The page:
Scripture Reading:
Matt. 3:1-11; 11:2-19; 14:3-12; Mark 2:18

“He must increase, but I must decrease”(John 3:30)
john the baptist and his disciples – the dangers of self-exaltation

Still on the subject of discipleship, let us take a closer look at the experience of John the Baptist. In Matthew 3:11, John the Baptist begins his work of preparing the way for the Lord. He was quite humble at first, and even considered himself unworthy of carrying Jesus’ sandals. Little by little, however, some of his admirers who began following him became his disciples.

While his commission was to lead people to Christ by baptizing them unto repentance, John the Baptist ended up making disciples for himself. Eventually, when the Lord came, there was even conflict between the disciples of Jesus and those of John the Baptist. On a certain occasion, John’s disciples even joined the Pharisees in questioning the Lord Jesus and His disciples about fasting (Mark 2:18).

John the Baptist was eventually arrested (Matt. 14:3-4). While keeping his parallel discipleship, he was certain that the Lord would free him. God’s commission and charge for John the Baptist was to make straight the Lord’s path, and nothing more. In the end, during a celebration held by Herod, John the Baptist was beheaded by request of Herodias’s daughter (vv. 6-12).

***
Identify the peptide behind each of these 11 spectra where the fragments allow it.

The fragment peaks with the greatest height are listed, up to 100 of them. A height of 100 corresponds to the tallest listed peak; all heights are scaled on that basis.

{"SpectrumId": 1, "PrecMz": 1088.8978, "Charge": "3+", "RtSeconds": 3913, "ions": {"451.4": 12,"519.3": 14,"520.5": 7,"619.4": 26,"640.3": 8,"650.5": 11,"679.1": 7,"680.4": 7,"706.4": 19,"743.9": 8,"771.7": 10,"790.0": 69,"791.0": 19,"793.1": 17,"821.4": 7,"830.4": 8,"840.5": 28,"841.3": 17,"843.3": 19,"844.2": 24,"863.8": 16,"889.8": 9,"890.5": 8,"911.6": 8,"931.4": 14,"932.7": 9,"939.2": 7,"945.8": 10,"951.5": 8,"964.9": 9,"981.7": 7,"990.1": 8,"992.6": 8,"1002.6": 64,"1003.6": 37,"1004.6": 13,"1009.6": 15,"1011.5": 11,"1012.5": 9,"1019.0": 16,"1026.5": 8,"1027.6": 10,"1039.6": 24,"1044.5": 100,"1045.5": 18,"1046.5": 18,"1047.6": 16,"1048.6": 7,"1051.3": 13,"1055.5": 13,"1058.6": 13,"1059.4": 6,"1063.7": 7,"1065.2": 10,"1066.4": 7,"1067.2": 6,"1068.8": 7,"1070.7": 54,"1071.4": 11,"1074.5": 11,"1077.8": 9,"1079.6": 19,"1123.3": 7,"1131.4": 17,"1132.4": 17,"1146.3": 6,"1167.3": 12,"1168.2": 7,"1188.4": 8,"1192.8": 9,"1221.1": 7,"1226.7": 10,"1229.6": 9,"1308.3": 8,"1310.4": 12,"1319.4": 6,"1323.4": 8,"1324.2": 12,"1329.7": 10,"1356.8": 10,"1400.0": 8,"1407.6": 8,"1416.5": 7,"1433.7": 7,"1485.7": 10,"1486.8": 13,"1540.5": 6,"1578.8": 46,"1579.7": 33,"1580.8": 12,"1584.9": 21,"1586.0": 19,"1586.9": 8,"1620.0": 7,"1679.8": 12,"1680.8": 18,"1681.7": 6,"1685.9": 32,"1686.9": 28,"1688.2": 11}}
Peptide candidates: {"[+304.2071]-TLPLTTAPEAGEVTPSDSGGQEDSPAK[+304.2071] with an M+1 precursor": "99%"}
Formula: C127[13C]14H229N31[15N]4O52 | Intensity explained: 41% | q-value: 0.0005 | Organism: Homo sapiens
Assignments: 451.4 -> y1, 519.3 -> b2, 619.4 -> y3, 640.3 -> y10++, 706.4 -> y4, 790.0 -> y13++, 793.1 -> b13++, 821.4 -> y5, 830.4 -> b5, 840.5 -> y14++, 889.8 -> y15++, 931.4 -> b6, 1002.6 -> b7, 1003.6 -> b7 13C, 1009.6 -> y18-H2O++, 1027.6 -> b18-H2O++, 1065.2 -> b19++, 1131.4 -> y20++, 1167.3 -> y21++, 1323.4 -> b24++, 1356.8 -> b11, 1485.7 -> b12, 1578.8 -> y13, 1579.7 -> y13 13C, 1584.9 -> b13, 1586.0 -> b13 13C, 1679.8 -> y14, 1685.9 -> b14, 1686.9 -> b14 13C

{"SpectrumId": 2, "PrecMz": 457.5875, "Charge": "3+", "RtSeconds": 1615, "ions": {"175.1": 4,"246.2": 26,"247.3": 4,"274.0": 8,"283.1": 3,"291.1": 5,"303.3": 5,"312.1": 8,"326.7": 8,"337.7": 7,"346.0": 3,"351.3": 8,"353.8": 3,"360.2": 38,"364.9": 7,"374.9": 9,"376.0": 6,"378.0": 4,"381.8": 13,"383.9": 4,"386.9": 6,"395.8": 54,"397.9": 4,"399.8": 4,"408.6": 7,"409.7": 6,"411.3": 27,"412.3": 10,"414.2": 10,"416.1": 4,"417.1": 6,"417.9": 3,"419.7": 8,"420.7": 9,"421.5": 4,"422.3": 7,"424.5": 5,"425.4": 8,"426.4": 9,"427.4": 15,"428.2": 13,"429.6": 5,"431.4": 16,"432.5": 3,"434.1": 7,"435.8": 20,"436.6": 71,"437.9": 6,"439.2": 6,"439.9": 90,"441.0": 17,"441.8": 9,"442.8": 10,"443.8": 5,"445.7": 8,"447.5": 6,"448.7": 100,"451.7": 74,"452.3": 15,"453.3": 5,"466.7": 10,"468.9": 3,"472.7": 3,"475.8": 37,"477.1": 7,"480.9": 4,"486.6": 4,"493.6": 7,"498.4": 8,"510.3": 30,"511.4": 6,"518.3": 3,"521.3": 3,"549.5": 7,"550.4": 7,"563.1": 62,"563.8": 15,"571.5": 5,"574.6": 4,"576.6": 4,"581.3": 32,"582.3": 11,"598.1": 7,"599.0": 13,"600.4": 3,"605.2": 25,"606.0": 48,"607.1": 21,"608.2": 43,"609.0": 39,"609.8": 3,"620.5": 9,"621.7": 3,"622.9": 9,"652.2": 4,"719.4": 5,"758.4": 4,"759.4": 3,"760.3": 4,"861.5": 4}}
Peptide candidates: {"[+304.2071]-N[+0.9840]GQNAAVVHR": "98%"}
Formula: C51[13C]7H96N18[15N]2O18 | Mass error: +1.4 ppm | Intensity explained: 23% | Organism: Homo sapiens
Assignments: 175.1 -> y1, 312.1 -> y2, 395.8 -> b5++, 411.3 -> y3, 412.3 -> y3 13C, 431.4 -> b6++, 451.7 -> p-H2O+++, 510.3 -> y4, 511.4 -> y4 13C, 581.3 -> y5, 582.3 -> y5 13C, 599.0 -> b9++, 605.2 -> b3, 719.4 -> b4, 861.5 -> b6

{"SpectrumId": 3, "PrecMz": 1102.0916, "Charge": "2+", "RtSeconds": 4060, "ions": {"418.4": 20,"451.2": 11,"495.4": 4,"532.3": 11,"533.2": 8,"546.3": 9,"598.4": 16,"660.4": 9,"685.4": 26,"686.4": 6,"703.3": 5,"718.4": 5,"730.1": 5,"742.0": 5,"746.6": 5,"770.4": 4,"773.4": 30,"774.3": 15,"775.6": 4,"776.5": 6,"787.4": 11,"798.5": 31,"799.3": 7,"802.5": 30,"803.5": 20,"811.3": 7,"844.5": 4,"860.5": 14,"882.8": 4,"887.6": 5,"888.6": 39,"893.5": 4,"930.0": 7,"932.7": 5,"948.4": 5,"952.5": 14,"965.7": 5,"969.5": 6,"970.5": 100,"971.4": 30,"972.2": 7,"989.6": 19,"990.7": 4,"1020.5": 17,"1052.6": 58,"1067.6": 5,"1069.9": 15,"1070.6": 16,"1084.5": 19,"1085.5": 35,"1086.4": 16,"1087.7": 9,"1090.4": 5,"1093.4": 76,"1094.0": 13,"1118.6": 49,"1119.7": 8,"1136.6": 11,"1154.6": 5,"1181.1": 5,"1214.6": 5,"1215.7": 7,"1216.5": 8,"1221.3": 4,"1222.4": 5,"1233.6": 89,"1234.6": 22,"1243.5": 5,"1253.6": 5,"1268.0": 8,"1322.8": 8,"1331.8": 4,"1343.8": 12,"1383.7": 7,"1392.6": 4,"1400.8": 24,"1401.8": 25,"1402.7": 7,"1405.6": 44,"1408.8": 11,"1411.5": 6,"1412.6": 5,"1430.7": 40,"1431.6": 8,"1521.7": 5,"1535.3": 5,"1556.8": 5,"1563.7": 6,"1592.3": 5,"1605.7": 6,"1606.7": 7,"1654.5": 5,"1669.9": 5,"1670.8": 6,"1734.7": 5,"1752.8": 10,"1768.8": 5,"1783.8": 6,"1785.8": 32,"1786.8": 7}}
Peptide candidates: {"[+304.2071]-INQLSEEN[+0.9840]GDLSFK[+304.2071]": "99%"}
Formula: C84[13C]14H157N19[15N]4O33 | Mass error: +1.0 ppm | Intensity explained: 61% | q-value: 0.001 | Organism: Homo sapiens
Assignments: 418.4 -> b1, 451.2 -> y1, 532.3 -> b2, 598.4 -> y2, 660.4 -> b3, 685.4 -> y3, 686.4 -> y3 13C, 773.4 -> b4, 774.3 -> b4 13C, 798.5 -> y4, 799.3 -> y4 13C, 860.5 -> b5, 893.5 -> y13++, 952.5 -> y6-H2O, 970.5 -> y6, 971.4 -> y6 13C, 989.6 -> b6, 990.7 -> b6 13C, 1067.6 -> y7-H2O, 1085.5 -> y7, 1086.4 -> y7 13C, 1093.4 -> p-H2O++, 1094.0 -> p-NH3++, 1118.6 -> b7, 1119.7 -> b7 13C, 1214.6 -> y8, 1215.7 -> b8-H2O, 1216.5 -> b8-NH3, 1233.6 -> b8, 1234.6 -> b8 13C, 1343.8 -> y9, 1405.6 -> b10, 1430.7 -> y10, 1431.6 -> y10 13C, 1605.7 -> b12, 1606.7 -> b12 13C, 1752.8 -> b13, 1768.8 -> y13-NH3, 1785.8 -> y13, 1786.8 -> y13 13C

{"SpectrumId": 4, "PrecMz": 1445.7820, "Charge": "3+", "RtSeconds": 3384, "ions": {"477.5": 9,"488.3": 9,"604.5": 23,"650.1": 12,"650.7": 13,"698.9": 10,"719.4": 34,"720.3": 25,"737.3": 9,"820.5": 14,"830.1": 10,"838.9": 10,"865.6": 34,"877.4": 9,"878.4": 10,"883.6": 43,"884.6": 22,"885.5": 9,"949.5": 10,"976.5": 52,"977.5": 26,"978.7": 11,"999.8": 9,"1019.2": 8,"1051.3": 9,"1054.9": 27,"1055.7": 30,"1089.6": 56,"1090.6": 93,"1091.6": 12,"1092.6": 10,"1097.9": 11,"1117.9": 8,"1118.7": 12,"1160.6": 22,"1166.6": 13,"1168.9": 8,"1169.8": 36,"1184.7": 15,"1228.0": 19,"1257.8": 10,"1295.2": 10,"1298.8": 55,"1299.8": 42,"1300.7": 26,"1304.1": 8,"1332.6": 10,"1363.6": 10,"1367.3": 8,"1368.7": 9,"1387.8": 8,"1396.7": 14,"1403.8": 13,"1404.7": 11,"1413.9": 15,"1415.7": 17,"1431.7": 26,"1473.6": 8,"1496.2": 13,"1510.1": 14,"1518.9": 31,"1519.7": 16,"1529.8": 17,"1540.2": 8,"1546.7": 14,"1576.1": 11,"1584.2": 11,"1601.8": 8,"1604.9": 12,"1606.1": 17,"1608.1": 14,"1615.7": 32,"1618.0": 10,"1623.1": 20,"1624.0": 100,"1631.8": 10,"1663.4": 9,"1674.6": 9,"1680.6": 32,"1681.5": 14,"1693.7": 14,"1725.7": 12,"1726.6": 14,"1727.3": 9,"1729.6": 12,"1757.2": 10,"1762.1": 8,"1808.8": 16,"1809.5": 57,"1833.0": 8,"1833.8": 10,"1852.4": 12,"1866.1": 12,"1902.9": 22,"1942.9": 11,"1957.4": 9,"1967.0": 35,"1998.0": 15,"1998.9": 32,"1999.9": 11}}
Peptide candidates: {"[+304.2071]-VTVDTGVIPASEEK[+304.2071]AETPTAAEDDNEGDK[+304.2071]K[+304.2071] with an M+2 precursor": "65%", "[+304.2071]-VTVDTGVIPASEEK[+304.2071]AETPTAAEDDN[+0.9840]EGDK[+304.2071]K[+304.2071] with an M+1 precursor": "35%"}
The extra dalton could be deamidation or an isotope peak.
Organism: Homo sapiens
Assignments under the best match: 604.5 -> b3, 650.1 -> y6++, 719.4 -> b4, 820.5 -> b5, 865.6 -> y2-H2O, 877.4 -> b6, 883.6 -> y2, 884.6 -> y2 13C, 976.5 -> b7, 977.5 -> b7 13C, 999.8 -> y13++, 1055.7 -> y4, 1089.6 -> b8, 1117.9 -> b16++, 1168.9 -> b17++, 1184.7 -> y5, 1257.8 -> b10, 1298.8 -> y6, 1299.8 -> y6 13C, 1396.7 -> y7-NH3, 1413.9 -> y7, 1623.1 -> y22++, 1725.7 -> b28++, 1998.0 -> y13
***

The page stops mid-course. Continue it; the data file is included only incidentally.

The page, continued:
The end of John the Baptist shows us that, except for the Lord Jesus Himself, no one should have disciples. Our fallen human nature, however, desires to be exalted and admired by others. This is not the Lord’s way. Paul was allowed to escape Damascus, that he might leave behind the apostleship he had created there. In Jerusalem, Tarsus and Antioch, he learned to serve alongside others and became eve more useful to the Lord.

Key Point:
Avoiding exaltation and following only the Lord.
What important lesson can we learn from the end of John the Baptist?